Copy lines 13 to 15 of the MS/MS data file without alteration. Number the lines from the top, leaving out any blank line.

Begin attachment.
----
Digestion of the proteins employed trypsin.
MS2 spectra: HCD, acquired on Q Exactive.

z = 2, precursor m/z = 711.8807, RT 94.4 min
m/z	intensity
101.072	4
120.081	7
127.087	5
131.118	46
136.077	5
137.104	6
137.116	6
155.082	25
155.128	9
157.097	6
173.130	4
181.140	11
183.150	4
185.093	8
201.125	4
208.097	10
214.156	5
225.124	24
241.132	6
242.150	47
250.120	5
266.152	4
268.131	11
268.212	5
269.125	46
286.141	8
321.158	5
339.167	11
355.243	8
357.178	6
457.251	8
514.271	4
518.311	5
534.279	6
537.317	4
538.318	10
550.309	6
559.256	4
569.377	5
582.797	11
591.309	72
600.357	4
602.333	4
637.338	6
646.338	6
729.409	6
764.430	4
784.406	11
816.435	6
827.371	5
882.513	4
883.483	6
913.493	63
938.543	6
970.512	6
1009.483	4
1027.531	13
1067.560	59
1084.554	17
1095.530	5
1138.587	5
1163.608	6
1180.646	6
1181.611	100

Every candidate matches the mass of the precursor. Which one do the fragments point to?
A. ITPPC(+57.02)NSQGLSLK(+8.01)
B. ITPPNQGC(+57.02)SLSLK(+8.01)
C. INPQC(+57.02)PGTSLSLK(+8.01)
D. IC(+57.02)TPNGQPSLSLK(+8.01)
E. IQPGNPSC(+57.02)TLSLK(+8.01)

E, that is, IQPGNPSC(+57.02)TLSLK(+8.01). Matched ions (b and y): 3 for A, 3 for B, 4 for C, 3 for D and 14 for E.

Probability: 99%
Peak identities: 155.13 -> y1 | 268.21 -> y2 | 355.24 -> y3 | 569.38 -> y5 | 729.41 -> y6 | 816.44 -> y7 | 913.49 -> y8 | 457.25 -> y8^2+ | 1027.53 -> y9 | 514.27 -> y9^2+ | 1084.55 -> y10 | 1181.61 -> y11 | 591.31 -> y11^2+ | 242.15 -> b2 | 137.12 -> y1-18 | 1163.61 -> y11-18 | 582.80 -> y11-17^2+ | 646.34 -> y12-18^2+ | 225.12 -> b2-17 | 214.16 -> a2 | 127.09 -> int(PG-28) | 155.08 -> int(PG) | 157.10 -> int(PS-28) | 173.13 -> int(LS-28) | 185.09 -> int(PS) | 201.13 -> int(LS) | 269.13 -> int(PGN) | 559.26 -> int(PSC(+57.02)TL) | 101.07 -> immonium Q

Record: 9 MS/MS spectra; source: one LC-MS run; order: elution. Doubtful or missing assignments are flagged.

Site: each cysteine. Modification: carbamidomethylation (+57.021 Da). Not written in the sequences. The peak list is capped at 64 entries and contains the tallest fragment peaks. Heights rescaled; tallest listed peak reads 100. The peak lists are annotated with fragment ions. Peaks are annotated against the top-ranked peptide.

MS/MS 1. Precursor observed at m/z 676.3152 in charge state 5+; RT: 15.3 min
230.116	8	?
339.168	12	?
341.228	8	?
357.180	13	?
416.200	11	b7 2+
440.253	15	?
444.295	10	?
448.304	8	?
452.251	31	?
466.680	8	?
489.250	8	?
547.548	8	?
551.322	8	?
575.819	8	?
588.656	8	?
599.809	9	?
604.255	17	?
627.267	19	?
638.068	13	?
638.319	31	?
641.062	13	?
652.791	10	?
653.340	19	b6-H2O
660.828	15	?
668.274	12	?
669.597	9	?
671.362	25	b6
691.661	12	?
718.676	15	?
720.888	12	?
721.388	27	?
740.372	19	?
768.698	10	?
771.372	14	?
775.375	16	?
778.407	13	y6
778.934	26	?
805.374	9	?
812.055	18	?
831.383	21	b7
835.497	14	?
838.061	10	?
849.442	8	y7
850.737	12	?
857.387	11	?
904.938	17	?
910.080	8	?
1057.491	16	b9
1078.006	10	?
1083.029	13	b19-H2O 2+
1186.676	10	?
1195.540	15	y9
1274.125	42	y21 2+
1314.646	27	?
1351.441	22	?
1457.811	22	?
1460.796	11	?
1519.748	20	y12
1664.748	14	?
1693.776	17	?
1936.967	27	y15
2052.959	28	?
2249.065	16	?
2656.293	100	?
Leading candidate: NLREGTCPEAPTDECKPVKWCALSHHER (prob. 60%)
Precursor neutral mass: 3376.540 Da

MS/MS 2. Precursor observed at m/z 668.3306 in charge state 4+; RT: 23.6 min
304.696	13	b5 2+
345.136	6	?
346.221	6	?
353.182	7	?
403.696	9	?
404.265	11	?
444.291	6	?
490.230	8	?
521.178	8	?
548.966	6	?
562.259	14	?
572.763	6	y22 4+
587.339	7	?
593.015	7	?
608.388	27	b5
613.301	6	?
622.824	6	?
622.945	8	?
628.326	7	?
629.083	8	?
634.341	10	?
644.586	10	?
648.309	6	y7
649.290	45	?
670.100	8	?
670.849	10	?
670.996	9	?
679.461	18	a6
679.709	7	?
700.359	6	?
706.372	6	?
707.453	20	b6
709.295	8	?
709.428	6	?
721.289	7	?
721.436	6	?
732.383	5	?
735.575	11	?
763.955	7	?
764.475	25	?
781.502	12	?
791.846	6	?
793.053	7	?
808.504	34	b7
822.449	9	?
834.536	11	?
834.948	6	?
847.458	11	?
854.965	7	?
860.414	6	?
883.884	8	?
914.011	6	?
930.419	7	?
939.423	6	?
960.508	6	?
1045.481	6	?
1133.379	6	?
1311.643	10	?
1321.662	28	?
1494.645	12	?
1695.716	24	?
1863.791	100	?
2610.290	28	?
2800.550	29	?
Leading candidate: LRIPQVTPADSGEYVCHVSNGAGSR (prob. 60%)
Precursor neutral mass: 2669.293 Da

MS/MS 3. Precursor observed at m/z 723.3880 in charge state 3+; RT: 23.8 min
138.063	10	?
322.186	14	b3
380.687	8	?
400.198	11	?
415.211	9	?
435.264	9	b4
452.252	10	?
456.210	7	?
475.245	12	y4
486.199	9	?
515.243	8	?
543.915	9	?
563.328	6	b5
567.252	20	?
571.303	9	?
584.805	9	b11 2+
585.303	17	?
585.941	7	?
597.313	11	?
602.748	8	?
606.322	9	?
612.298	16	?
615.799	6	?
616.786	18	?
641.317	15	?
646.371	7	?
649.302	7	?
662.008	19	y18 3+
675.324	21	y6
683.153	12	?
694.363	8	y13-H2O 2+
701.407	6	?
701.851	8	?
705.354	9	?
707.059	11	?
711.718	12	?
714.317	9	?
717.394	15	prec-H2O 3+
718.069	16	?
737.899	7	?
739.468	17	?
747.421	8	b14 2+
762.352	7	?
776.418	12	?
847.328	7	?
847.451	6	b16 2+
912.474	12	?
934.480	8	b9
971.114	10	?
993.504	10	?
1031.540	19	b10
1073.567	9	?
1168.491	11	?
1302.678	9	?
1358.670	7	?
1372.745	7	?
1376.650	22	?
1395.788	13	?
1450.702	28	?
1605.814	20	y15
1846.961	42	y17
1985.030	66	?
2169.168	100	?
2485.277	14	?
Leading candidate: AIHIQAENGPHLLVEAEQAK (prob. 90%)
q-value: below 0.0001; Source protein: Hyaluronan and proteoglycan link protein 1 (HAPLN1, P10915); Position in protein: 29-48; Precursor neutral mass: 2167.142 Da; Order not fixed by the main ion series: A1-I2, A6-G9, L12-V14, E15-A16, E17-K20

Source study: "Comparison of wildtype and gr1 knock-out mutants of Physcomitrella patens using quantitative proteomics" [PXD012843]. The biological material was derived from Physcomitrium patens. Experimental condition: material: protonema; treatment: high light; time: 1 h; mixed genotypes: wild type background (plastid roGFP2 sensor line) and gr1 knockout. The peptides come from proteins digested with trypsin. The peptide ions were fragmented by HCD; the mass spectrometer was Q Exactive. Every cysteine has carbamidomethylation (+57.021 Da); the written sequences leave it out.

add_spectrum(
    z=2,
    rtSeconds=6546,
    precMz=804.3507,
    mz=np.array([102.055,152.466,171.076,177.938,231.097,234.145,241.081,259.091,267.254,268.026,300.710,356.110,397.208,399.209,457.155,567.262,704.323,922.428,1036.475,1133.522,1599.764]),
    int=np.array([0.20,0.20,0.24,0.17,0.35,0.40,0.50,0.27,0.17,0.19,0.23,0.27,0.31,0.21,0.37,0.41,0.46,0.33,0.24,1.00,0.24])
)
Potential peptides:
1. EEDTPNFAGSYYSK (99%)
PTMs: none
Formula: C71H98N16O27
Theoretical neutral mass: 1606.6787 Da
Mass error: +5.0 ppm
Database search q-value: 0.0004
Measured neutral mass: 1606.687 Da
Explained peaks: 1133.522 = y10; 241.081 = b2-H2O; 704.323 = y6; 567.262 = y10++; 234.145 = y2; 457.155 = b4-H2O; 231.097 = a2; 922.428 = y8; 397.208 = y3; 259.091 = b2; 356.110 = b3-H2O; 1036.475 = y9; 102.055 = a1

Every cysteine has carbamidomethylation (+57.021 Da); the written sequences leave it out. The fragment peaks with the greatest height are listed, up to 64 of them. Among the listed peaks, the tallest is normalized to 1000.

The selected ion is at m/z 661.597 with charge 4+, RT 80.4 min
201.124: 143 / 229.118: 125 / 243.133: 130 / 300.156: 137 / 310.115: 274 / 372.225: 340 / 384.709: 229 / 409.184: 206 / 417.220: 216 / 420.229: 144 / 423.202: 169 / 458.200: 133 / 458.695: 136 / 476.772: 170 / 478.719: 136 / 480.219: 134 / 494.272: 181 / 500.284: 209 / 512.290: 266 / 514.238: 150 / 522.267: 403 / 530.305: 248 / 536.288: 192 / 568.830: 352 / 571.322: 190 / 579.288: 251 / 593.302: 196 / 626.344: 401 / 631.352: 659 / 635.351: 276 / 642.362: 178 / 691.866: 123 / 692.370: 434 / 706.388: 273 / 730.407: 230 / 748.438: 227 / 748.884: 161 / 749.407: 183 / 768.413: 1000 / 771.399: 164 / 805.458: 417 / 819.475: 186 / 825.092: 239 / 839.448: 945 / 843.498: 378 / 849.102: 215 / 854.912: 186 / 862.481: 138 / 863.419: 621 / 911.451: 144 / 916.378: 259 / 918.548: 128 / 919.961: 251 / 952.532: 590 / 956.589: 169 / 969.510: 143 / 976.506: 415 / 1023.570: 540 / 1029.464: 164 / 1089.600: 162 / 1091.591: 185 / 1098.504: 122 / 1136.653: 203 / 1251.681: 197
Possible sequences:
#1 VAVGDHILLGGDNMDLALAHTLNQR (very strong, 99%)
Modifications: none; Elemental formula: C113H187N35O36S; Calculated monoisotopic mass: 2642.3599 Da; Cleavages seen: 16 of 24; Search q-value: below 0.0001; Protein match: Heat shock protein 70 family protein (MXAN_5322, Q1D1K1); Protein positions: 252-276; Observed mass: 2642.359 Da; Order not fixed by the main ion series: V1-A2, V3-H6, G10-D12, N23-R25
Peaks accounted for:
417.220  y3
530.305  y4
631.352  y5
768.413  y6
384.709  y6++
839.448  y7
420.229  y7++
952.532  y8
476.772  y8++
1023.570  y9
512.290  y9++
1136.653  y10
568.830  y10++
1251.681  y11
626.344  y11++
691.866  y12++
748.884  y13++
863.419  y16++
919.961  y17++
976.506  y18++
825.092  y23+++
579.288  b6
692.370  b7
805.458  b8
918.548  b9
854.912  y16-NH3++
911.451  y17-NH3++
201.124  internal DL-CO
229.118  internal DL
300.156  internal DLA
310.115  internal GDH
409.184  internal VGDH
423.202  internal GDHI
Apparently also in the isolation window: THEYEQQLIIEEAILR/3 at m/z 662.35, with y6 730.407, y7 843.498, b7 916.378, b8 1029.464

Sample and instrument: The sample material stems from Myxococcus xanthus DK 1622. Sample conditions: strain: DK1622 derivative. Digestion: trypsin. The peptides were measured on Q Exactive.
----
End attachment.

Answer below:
155.128	9
157.097	6
173.130	4